LONDON — For years, landlords have had the upper hand in London’s real estate market, pushing up rents as businesses clamored for prime locations near offices, tourism hot spots and transport hubs and as the city’s population grew and grew. Restaurants were often locked into leases with clauses that allowed the rent to only go up. Retailers faced increasingly exorbitant rents.
Over the course of a year, the pandemic has brought a halt to this arrangement, shifting the power balance between commercial property tenants and landlords.
Confronting the alternative of having empty properties, some landlords have loosened their terms, with offers of rent holidays or other concessions. But in other cases, changes have been forced on property owners by struggling tenants who, in increasing numbers, have turned to an option in Britain’s insolvency law known as a company voluntary arrangement. The result has been slashed rents or a switch to leases that fluctuate based on the tenant’s earnings.
Seeing their prospects dwindle, some property owners are saying the leasing system is outdated and are calling for more transparency and cooperation with their tenants. And a coming legislative review by the British government could bring more change.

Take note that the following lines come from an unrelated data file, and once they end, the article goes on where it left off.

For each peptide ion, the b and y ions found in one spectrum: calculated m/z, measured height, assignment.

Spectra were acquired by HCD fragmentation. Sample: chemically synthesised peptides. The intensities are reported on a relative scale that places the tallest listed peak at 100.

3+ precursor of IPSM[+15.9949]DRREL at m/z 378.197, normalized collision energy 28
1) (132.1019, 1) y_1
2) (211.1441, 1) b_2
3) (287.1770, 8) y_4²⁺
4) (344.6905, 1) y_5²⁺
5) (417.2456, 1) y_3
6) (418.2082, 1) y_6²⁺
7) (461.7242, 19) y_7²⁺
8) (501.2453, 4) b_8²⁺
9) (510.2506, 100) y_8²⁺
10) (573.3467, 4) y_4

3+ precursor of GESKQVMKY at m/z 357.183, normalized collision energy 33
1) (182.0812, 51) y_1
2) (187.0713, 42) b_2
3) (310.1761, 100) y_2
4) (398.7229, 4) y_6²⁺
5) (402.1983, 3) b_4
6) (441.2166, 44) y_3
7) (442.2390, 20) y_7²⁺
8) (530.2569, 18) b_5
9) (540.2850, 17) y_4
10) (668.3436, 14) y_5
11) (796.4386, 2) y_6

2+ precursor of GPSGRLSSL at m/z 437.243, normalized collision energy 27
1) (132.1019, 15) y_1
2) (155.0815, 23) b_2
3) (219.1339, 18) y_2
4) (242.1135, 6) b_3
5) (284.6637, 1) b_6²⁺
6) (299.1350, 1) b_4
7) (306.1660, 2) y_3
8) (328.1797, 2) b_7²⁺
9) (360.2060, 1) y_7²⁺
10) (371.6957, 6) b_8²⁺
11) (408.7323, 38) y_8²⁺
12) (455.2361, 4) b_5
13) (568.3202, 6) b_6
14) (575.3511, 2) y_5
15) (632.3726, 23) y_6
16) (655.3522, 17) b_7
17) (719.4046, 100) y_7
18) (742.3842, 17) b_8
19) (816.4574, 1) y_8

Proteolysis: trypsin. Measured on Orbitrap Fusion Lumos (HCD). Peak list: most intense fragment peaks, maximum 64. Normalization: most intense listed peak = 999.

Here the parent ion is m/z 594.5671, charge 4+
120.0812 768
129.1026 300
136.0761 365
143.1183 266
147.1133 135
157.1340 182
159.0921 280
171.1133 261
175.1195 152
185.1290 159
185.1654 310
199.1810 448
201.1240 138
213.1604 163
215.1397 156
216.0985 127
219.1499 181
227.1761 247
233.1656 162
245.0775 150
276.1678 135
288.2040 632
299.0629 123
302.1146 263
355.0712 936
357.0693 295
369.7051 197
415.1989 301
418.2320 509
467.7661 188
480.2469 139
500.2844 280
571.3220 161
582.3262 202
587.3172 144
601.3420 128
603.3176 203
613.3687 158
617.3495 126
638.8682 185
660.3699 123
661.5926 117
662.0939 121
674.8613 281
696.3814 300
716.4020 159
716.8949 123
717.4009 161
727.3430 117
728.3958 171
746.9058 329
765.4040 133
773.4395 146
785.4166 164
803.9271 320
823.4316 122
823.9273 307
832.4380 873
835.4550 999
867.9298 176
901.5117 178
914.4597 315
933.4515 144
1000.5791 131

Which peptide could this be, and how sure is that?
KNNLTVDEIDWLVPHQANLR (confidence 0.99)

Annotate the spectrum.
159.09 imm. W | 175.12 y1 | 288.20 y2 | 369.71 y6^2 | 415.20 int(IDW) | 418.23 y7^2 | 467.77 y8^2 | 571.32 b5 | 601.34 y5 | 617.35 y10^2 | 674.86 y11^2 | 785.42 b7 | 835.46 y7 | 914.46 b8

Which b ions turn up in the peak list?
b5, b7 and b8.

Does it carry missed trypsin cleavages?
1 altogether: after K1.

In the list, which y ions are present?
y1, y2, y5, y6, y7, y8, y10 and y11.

The relationship between tenants and landlords “has definitely become more fraught because of the pandemic,” said David Abramson, the founder and chief executive of Cedar Dean, which specializes in helping businesses restructure leases. “Landlords are not used to being in business with one hand behind their back. Generally, they’ve been the more dominating force, and it has been quite aggressive.”
Landlords had to have “a complete change of attitude,” Mr. Abramson said. “A lot of them are still getting their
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